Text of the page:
3 Q But you were familiar with it?
4 A I was familiar with it, yes.
5 Q It was handled by ADP?

6 A Yes. The preparation was done mainly by Elizabeth
7 Sautter. She would ask me to review it and it would be
8 transmitted to ADP.
9 Q During the course of a day -- well, withdrawn.
10 You testified that although you were hired as a
11 comptroller, you worked really more as a bookkeeper; is
12 that correct?
13 A Yes.
14 Q Can you tell the members of the jury the difference
15 between a comptroller, as you see it, and a bookkeeper?
16 A A bookkeeper is more doing clerical work and being
17 guided by a supervisor. A comptroller or assistant
18 comptroller, they would be taking charge of some of the
19 financial requests and obligations that were necessary.
20 Q Would it be fair to say that a comptroller --
21 withdrawn.
22 So in your view, what you were doing is primarily
23 a bookkeeper; is that correct?
24 A Yes, because I could not make any decisions.
25 Q And a comptroller would be making decisions; is that


1 correct?
2 A Yes.
3 Q Did you have the title chief financial officer?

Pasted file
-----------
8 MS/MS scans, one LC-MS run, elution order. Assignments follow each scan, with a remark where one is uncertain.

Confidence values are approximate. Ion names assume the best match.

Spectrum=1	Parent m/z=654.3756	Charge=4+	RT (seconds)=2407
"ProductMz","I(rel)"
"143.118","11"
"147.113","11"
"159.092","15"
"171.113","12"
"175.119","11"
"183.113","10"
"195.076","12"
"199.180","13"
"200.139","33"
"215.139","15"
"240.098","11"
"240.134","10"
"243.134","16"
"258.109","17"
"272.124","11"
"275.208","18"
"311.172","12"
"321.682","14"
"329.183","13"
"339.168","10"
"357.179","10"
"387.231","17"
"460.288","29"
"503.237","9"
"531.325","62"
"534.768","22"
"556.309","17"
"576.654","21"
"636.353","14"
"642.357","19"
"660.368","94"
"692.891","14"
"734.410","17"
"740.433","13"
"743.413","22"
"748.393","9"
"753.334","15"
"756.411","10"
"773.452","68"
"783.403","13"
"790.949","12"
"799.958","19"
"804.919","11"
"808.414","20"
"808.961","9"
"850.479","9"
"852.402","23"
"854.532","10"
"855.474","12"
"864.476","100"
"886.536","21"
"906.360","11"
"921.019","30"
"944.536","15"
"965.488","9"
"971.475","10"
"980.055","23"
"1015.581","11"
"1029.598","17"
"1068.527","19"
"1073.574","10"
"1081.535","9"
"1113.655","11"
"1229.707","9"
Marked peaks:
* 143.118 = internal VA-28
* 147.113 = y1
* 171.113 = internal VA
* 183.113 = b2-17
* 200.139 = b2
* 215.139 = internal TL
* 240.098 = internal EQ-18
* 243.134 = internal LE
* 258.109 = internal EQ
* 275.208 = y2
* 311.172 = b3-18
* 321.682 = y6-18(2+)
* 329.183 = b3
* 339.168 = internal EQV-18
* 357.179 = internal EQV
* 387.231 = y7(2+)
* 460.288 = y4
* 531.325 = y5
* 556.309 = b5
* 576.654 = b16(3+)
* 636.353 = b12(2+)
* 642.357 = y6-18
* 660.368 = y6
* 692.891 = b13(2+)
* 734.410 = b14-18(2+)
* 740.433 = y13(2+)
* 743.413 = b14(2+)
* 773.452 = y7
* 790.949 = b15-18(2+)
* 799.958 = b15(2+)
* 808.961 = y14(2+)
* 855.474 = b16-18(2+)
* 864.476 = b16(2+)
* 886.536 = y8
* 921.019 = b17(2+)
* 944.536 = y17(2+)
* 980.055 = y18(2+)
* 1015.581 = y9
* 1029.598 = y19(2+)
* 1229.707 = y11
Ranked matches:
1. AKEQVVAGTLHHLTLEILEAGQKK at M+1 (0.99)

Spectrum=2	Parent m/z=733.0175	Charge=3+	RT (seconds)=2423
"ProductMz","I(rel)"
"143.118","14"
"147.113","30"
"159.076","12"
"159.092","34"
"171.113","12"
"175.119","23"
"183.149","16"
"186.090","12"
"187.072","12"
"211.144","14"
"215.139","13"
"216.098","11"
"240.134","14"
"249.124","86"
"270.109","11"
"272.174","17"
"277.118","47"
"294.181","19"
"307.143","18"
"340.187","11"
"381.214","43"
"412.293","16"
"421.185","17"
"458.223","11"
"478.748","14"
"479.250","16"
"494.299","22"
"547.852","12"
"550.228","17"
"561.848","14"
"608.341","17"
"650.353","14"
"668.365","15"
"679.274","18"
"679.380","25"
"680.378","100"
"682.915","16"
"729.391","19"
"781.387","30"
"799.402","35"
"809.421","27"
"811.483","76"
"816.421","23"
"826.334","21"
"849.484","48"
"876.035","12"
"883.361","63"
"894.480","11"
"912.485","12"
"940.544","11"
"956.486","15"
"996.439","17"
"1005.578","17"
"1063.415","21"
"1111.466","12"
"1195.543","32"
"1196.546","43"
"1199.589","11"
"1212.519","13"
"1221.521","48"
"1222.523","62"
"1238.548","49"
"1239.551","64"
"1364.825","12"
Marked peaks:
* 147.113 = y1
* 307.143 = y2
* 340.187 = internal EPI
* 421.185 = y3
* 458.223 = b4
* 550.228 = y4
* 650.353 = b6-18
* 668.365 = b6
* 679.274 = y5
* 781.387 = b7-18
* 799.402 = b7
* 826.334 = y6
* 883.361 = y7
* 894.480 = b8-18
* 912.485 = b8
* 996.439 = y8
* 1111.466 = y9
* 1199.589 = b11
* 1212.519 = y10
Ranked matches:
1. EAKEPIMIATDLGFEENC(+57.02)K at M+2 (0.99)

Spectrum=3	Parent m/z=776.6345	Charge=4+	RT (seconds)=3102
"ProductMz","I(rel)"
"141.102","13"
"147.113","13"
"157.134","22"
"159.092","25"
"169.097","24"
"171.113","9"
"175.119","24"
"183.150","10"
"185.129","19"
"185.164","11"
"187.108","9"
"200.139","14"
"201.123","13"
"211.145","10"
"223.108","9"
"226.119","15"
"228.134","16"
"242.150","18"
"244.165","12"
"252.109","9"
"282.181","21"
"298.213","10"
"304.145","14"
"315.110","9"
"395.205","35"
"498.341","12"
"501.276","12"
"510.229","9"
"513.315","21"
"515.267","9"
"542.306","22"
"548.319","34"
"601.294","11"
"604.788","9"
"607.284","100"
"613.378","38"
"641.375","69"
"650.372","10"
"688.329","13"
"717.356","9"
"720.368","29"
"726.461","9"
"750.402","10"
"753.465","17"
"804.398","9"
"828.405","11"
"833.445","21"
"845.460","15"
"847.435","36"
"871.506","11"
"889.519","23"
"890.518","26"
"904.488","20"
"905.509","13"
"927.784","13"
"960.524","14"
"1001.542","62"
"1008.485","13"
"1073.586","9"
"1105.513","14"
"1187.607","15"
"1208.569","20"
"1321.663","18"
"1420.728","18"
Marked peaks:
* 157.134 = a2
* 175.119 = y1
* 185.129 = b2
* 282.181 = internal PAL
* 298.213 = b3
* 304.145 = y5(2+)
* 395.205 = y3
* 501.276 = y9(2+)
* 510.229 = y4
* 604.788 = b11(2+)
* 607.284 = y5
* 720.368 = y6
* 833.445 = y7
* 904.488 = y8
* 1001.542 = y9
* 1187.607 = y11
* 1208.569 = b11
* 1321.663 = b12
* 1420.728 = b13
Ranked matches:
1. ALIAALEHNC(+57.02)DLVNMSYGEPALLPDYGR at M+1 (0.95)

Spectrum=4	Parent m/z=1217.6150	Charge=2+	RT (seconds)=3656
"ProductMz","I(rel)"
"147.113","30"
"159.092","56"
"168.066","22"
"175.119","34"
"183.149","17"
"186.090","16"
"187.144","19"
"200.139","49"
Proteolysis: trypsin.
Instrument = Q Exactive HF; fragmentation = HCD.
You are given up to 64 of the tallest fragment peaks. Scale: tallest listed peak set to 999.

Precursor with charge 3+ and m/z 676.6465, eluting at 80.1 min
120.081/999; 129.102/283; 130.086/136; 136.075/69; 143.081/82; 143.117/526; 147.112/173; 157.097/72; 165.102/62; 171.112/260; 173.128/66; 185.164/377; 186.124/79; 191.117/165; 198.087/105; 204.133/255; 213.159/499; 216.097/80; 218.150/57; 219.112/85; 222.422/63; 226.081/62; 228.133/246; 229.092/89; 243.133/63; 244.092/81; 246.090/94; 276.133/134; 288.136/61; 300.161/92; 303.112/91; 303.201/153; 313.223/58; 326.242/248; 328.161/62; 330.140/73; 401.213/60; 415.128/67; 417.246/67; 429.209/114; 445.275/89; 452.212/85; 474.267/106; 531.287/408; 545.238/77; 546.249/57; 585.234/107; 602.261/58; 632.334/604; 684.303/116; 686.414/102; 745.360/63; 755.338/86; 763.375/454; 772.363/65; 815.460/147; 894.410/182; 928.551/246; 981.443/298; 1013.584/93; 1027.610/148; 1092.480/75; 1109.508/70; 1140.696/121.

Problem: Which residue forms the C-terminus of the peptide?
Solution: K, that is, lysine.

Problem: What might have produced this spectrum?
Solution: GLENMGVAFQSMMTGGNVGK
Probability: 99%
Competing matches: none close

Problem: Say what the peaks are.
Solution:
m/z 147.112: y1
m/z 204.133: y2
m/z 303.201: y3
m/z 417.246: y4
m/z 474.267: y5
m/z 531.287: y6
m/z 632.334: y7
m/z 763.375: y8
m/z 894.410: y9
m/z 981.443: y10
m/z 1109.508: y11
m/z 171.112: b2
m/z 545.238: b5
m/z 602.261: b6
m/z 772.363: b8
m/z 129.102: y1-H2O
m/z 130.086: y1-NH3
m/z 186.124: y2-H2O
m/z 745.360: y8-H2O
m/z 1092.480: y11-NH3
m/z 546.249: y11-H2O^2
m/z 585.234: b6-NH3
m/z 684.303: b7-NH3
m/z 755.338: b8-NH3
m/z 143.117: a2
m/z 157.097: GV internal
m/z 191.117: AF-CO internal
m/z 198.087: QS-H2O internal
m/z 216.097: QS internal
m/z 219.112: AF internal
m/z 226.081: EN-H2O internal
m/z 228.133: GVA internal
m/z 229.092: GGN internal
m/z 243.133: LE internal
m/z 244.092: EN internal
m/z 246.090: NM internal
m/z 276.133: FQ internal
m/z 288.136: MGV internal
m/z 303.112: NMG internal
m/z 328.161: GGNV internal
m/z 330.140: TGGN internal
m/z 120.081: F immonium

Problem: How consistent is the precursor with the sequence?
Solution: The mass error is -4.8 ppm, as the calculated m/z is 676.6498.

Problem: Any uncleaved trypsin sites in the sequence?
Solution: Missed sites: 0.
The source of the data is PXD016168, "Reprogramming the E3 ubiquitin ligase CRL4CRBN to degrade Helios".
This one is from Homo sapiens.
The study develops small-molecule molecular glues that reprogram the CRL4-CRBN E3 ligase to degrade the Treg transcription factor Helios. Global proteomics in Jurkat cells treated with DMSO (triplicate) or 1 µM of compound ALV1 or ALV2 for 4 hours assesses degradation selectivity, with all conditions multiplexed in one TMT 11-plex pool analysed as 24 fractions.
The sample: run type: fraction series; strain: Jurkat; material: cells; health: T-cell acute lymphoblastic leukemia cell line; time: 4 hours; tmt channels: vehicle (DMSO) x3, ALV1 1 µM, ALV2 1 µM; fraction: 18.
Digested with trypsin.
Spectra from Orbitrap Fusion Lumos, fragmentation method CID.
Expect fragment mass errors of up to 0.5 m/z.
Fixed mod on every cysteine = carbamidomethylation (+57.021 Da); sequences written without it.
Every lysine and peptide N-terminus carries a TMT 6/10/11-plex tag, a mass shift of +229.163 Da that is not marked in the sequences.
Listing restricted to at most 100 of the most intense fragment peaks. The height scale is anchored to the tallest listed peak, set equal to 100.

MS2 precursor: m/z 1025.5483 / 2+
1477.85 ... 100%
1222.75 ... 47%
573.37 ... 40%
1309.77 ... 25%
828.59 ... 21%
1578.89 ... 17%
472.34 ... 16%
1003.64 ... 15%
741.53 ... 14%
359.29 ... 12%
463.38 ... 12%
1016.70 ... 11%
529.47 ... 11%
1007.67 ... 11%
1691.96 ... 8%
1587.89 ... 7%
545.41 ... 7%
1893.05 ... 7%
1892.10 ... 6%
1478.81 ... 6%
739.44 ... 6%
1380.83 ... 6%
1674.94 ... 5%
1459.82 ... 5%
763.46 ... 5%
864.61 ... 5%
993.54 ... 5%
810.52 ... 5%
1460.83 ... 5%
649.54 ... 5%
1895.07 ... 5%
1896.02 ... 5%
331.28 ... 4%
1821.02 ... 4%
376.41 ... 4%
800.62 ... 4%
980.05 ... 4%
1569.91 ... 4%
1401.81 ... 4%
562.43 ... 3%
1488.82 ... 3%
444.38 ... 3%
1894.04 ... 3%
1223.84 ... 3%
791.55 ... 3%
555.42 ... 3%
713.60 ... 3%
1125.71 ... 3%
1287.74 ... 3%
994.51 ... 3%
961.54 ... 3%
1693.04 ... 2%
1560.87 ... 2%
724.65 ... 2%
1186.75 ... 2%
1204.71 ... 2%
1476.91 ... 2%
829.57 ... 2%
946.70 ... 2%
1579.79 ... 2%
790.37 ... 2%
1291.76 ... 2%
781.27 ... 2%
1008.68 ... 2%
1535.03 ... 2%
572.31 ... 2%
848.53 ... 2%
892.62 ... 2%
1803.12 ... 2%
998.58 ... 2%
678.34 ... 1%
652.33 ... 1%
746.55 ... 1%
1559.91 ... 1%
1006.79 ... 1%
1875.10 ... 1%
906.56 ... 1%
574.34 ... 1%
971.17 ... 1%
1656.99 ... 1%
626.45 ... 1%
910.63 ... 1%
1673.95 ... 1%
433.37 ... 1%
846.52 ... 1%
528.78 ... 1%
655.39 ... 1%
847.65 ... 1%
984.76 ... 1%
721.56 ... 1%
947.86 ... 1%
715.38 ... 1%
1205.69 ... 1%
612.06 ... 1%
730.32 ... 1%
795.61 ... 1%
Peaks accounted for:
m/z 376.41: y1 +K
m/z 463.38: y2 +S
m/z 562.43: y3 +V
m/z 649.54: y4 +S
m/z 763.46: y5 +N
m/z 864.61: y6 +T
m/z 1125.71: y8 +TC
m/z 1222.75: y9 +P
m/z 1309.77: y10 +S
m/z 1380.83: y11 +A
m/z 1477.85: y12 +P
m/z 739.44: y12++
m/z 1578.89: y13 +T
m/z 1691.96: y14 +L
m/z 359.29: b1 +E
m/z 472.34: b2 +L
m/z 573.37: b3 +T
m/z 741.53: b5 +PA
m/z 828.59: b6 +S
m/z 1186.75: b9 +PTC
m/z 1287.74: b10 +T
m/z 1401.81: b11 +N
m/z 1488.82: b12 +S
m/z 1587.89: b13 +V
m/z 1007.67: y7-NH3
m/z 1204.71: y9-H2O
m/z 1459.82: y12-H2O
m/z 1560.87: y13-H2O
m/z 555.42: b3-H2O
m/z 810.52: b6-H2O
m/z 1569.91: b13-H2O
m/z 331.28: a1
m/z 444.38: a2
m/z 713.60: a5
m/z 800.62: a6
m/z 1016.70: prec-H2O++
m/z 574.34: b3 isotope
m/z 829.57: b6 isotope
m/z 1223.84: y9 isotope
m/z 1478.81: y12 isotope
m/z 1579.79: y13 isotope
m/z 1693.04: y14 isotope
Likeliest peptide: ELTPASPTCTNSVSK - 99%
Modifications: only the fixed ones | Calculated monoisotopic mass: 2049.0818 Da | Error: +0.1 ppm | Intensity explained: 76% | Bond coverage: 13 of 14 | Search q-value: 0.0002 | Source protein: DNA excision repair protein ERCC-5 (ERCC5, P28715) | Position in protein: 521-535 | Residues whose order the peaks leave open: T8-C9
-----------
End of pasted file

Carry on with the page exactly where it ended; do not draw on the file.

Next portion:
4 A That's how I was hired, yes.
5 Q You were hired through an ad in the newspaper; is
6 that right?
7 A Yes.
8 Q You didn't go through this recommended by anyone?
9 A No, it was an ad in the paper.
10 Q During the course of your work, did you do some work
11 with regard to payroll?
12 A I used to fill in for Elizabeth whenever she was tied
13 up.
14 Q Elizabeth being Elizabeth Sautter?
15 A That's correct.
16 Q When you filled in for her, what did you do?
17 A I just gave the information to ADP and transmitted
18 it.
19 Q And you became familiar with the various peoples'
20 salaries who worked there?
21 A Tell you the truth, I was concerned more about doing
22 the input, not concerned with what anyone was particularly
23 earning.